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05 Oct 2023

The new Financial Services and Markets Act 2023 provides for the revocation of swathes of EU-retained law relating to financial services and markets


In this article, we highlight the proposed approach of the FCA in relation to this monumental task of replacing those EU rules with new, UK-focussed domestic requirements.

A recent FCA publication entitled "The post-Brexit Handbook: a collective opportunity" sets out how the FCA proposes to replace a mountain of retained EU regulation in relation to financial services.

Greg Sachrajda, FCA Co-Director on Cross-Cutting Policy and Strategy, Supervision, Policy and Competition, highlights that the regulator is working on what a UK financial services rulebook outside of the EU will look like – "and we want you to get involved."

He identifies the passage of the Financial Services and Markets Act 2023 ("the 2023 Act") as a great opportunity for the FCA, together with other regulators, "to get down to the details of what a UK financial services rulebook outside of the EU is going to look like."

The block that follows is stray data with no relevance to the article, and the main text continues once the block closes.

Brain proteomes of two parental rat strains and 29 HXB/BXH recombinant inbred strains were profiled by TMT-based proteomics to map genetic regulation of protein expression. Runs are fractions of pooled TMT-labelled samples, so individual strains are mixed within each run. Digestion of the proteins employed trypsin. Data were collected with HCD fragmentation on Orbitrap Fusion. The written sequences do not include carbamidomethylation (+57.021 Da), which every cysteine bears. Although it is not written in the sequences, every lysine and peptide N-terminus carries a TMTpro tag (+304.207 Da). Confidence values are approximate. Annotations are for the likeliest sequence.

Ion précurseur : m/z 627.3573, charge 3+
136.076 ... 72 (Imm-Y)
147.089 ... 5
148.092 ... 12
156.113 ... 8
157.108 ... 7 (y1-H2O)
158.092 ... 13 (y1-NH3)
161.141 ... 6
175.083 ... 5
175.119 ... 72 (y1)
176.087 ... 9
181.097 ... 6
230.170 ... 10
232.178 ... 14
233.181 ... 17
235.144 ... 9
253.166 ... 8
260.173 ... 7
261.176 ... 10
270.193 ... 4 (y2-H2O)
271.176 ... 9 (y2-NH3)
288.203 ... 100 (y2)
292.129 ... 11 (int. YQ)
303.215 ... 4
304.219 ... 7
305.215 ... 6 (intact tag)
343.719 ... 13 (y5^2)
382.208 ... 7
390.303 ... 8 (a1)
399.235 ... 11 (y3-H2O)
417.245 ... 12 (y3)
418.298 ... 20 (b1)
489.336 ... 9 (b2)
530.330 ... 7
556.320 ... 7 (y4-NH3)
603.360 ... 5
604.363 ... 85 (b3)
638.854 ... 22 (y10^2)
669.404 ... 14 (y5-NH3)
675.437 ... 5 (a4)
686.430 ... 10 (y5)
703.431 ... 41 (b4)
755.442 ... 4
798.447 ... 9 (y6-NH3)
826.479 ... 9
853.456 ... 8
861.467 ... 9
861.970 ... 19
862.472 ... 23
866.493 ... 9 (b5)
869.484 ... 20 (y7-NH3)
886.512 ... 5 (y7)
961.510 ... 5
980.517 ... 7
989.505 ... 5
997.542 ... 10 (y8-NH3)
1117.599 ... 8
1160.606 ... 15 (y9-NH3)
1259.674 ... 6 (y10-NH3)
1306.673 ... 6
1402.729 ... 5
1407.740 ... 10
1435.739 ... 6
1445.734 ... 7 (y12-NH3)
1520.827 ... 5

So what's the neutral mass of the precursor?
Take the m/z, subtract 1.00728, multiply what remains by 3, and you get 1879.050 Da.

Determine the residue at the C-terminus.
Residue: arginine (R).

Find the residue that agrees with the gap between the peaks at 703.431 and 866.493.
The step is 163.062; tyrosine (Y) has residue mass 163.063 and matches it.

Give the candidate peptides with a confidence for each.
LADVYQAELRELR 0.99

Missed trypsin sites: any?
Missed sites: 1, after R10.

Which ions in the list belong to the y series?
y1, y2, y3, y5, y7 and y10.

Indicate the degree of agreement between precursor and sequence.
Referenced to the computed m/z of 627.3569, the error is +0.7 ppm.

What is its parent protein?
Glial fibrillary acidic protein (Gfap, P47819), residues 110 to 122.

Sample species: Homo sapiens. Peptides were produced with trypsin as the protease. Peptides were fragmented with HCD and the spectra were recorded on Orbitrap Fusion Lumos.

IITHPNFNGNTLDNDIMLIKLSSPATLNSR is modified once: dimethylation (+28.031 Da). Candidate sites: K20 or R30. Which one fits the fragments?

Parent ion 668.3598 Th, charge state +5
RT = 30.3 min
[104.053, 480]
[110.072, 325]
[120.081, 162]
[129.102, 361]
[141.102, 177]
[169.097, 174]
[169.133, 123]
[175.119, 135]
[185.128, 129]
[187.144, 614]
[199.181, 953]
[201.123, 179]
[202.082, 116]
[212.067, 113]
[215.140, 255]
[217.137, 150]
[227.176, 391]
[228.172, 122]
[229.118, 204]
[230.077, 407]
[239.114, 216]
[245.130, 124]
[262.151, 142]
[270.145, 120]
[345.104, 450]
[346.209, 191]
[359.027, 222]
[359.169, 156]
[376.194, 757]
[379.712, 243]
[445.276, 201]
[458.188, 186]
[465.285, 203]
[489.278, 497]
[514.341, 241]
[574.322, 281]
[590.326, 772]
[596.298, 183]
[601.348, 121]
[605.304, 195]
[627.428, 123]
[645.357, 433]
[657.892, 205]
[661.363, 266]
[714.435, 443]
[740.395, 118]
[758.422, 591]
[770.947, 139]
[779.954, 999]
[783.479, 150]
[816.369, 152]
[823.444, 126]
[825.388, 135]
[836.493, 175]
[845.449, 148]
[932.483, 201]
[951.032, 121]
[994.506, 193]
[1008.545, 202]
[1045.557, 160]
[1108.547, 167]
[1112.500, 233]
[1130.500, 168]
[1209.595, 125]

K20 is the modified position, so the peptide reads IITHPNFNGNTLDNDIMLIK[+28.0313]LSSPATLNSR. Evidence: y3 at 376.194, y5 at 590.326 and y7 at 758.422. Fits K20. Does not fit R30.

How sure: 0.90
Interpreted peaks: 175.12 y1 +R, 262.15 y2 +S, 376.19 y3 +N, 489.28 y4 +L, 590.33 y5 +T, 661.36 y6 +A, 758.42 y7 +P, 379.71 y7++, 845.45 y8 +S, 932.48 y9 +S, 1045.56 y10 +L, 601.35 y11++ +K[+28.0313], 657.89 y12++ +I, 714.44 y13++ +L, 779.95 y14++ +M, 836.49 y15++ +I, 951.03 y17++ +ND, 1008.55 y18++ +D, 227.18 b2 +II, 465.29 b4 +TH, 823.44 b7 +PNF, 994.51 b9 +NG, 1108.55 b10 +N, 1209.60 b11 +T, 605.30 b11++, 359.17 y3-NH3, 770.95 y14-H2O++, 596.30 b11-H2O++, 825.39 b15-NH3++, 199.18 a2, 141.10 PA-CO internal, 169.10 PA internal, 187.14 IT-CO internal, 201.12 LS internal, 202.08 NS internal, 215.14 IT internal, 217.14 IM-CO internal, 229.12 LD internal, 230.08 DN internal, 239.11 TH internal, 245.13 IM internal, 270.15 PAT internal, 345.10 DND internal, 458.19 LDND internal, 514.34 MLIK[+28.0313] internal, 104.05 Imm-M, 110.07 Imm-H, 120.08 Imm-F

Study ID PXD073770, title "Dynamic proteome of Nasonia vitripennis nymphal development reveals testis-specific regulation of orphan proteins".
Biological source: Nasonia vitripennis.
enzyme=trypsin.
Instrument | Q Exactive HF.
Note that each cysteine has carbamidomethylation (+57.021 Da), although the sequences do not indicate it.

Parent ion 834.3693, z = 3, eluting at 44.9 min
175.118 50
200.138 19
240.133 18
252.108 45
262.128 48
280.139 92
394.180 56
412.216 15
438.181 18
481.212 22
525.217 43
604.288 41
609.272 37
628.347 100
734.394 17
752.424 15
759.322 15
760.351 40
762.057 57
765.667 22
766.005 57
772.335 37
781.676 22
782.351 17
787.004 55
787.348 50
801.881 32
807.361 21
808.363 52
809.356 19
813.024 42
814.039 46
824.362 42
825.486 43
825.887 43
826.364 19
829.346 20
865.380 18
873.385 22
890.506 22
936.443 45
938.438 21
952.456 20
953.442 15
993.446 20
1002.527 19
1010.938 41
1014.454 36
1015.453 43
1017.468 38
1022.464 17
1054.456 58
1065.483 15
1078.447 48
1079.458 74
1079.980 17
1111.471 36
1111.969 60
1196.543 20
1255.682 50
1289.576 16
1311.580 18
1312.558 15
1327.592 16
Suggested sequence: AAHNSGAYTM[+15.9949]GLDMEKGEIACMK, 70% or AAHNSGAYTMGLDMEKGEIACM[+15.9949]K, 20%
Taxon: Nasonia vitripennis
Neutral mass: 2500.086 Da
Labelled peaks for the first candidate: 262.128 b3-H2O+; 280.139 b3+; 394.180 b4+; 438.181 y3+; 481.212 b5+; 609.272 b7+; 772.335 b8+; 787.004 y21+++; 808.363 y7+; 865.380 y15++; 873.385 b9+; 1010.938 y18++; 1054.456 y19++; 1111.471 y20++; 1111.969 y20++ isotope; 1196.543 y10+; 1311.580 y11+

It is a useful reminder that Section 1 of the 2023 Act provides for the revocation of swathes of EU law relating to financial services and markets previously retained under of section 4 of the European Union (Withdrawal) Act 2018 ("the EUWA"). This will only take effect under HM Treasury Statutory Instruments and those EU-derived rules will largely need to be replaced in original or modified form by way of new, domestic FCA rules.

The FCA say that how they regulate – "the very building blocks of how we do what we do" - is being refined and expanded as a result of the 2023 Act.

The 2023 Act also includes a new secondary objective on international competitiveness and growth, namely "facilitating, subject to aligning with relevant international standards –

(a) the international competitiveness of the economy of the United Kingdom (including in particular the financial services sector), and

(b) its growth in the medium to long term.”